There are many simple sugars, which are part of the metabolic pathways in any healthy organisms. Some organisms, like arthropods, convert simple sugars into repetitive complex structures or complex carbohydrates as a protective exoskeleton call chitin. Plants use the same concept to create their protective barrier called cellulose; both provide protection, but when ingested by animals, their digestion is inefficient, energy-expensive, and time-consuming. The digestion of these complex carbohydrates requires the presence of a healthy bacterial flora in the gut and at best are only partly digested by cleaving 2 carbon chains. These molecules represent a major portion of the detritus that is eliminated undigested. Their digestion is similar to the fermentation process used to produce your favorite alcoholic beverage. Grains from terrestrial sources have no place in a healthy marine diet, and only add more indigestible complex carbohydrates, which creates more detritus and stresses the waste elimination pyramid for your ecosystem.
Lipids, Fats, HUFA, and Essential Fatty Acids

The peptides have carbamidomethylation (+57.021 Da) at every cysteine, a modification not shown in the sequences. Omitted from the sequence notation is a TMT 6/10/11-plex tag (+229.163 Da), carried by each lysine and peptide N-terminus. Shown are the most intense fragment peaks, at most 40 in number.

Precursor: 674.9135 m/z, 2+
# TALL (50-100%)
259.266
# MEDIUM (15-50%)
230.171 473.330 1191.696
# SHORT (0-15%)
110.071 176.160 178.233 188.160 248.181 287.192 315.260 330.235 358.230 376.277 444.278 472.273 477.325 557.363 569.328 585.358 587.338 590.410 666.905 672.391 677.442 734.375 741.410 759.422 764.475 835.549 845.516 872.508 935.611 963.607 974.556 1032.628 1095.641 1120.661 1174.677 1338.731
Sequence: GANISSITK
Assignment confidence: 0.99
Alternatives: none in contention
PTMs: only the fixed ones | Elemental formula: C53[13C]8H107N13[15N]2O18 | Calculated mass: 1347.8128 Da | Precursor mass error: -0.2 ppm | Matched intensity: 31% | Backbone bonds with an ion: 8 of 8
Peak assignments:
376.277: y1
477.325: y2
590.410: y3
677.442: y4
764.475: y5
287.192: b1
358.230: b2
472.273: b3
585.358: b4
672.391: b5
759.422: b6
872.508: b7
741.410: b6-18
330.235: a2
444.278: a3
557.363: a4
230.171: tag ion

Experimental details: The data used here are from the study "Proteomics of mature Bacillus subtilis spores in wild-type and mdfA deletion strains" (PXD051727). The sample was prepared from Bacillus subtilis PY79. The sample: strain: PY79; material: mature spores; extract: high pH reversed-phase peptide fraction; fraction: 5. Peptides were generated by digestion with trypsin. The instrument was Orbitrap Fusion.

Lipids are fats, sterols, fat-soluble vitamins, and phospholipids, and have many roles in basic cellular metabolism. Fats are mono-, di-, and triglycerides, and the principal sterol is cholesterol. C18 sterols are female hormones including estrogens and progesterone, C19 sterols are male hormones or androgens, C21 sterols are glucocorticoids and mineralocorticoids, and bile salts that bind fat-soluble vitamins for digestion are also sterols. HUFA are highly unsaturated fatty acids, while phospholipids are structural molecules, and are part of cell membranes.
Essential fatty acids deserve significant attention, as all animal life depends on their presence. Two of the most important are the Omega-3 and Omega-6 fatty acids. In animals, linoleic acid and linolenic acid can be converted into Omega-3 and Omega-6 fatty acids; the process involves multiple enzyme reactions and is extremely inefficient, to the point that it generally cannot meet metabolic demand. The Omega-3 fatty acids are EPA(Eicosapentaenoic Acid) and DHA (Dosocapentaenoic Acid).